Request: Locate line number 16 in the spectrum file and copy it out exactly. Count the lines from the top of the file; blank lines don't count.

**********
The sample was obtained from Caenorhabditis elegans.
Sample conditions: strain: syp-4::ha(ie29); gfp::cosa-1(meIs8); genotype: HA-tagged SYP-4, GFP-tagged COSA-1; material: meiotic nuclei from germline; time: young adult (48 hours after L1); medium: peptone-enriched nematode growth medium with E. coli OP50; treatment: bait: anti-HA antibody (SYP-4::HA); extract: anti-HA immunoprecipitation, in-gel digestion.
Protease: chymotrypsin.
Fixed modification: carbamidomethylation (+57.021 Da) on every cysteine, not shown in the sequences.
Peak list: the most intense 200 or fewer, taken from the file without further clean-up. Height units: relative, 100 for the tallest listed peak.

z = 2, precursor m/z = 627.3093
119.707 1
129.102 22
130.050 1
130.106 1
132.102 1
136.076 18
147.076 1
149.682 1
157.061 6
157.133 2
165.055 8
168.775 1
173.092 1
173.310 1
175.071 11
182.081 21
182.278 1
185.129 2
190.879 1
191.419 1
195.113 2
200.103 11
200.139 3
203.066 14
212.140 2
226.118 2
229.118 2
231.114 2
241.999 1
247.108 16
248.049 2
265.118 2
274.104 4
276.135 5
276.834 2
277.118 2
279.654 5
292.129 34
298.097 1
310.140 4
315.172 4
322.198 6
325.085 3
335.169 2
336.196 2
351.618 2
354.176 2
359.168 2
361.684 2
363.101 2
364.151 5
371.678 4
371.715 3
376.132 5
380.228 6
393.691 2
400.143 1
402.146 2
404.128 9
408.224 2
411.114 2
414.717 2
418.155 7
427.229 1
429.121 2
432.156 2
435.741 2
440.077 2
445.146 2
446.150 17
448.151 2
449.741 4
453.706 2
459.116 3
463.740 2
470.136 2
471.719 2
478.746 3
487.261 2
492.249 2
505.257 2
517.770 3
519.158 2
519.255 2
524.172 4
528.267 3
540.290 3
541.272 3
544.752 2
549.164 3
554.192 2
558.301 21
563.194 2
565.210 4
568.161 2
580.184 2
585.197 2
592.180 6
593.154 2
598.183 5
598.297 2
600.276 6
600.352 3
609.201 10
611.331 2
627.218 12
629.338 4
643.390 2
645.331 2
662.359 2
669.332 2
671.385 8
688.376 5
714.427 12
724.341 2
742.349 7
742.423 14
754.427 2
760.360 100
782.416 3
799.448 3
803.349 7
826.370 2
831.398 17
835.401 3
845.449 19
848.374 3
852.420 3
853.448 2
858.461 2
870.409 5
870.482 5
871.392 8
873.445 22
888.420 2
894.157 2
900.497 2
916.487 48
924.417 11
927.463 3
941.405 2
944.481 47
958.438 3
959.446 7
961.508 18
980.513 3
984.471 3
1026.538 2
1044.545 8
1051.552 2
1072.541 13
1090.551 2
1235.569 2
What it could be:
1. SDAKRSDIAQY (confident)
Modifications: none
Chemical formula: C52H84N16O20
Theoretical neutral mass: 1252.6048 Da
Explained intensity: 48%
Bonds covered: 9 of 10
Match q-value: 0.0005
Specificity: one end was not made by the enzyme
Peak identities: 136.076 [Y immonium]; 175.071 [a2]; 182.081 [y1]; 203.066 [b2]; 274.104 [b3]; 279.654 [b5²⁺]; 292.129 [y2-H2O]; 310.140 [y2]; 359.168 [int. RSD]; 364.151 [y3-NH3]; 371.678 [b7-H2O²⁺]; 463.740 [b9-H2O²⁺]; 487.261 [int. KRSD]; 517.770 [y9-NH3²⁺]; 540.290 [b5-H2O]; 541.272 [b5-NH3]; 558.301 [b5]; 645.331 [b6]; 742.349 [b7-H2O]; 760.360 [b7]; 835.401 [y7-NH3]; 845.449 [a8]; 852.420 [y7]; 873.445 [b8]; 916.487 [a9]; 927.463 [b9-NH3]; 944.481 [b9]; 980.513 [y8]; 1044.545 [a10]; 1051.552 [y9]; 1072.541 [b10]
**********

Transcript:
157.133 2